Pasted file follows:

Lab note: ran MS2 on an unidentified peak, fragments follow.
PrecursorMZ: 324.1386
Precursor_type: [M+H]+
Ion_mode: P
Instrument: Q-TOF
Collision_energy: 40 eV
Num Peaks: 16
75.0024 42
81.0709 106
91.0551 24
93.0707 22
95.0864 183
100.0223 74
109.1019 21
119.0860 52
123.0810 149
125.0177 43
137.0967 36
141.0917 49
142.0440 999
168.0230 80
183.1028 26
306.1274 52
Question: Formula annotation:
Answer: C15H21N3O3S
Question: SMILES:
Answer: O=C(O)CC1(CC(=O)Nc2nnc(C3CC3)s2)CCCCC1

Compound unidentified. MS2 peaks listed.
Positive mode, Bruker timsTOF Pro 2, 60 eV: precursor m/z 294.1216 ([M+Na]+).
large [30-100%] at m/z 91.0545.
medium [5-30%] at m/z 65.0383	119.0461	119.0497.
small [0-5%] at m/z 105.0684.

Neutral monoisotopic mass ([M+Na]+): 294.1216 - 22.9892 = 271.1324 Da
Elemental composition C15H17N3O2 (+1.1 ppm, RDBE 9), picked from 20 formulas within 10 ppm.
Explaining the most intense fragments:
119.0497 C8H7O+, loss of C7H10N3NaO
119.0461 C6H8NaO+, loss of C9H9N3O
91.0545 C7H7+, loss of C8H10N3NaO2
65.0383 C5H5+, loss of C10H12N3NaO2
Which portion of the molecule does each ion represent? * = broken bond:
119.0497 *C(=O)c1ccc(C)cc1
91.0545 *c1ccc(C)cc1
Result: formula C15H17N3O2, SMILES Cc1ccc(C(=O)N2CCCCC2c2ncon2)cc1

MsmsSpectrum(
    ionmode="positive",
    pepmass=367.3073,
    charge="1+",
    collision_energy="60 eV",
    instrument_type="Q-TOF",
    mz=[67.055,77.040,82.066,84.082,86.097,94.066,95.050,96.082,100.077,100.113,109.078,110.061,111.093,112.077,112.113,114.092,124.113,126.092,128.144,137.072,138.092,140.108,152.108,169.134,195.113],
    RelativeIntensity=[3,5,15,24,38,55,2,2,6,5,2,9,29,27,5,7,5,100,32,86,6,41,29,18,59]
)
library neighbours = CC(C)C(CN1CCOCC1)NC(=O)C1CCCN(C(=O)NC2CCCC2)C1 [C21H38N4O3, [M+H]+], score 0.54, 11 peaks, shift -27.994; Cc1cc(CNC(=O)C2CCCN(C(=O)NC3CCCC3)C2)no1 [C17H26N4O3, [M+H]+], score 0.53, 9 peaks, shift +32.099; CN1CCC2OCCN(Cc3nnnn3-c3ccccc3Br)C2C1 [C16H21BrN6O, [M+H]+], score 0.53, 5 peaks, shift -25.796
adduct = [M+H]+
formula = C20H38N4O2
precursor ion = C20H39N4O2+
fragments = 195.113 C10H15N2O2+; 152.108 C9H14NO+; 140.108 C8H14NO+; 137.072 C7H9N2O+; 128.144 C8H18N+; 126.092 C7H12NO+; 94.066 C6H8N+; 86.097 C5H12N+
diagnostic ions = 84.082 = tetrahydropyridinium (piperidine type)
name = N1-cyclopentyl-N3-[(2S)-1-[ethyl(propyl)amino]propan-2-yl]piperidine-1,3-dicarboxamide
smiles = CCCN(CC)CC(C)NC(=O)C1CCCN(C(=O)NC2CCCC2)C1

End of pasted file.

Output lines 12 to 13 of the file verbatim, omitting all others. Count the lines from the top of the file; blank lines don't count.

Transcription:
95.0864 183
100.0223 74